Iran and world powers sit down for two days of talks Friday in the hopes of putting an end to a decade-old nuclear dispute that has left the Islamic republic enduring UN sanctions and risking military action from its arch foe Israel.
At stake in the Kazakh mountain city of Almaty will be whether Iran is ready to accept a series of watered-down demands that the powers presented at the last such negotiations at the same venue in February.
Failure could prove costly to both sides. A possible war would likely see a global spike in oil prices -- putting a tenuous economic recovery in further peril -- and draw in other regional powers at an already unstable time in the Middle East.
But progress at these talks has been fleeting and neither side realistically expects a breakthrough by the time the two-day meeting winds down on Saturday.
Chief Iranian negotiator Saeed Jalili told the six world powers -- comprised of the five permanent UN Security Council members and Germany and known collectively as the P5+1 -- that Iran demanded an immediate recognition of his country's right to enrich uranium.
"We think that they can open up tomorrow's (Friday's) talks with one phrase -- and that is to accept Iran's right, particularly its right to enrich," Jalili said in a speech at an Almaty university ahead of the negotiations.
The demand is inherently objectionable to the powers because Iran is prohibited from enriching uranium by the United Nations and is heavily sanctioned for its secretive work.
Jalili also appeared to downplay the chances of his one-on-one meeting with chief US negotiator Wendy Sherman -- talks Washington has been seeking for years.
"What our nation is expecting is for the US to correct its behaviour, and not in just words, and tomorrow in Almaty they are in for another test," said Jalili.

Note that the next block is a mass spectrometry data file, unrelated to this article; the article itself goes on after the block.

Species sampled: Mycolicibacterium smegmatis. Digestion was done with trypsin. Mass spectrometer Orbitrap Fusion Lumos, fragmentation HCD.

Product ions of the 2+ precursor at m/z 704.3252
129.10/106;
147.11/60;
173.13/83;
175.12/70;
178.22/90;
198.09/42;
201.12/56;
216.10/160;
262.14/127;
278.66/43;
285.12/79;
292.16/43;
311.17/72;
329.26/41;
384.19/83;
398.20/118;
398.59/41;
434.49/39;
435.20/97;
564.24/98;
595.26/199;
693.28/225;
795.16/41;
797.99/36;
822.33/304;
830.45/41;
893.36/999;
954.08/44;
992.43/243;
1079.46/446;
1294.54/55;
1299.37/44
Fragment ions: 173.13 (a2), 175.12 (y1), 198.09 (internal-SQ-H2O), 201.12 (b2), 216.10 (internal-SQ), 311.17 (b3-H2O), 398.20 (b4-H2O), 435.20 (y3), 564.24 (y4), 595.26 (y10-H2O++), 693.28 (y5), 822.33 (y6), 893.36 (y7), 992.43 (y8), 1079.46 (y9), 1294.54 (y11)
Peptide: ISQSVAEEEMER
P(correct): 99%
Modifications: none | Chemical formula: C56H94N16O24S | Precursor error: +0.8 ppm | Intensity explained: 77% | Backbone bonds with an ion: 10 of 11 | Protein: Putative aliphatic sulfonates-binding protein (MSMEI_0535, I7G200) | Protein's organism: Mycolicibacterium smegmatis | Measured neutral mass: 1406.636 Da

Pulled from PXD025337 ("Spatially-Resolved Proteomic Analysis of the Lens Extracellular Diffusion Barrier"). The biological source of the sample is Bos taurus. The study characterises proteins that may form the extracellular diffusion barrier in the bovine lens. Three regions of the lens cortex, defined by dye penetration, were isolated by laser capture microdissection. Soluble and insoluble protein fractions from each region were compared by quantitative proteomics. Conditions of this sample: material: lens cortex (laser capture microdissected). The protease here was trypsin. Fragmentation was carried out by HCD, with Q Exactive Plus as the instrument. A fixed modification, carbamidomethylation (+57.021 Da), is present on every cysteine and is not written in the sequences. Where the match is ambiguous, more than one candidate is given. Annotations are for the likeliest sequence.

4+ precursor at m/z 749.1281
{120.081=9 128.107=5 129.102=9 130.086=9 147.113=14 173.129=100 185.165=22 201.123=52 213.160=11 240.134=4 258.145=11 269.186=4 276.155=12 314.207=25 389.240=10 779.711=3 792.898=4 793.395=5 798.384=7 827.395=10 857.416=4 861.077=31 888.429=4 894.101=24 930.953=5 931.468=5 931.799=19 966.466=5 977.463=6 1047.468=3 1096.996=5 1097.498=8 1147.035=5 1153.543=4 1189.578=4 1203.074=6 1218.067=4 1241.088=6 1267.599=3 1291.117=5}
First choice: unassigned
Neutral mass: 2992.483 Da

The P5+1 grouping is particularly concerned about Iran's enrichment to levels of up to 20 percent and the Fordo fortified bunker where such activity is conducted.
They also want Iran to ship out its existing stockpile of 20-percent enriched material.
Iran denies it is developing the atomic bomb and argues that it needs its nuclear programme for peaceful medical and energy needs.
The powers proposed in February that Iran shutter the Fordo reactor and in exchange receive small concessions that hold out the hope of greater ones if it made a bigger step.
Iran has reportedly been offered the right to deal in some precious metals and perform small financial transactions now prohibited by international sanctions. Teheran has already called this approach unbalanced.
But a senior US administration official said the proposal on the table now was "balanced and very fair."
"We hope Iran comes prepared and makes a concrete and substantive response" to a package proposed in February.
"I would hope that we are not at any last chance," the US official said.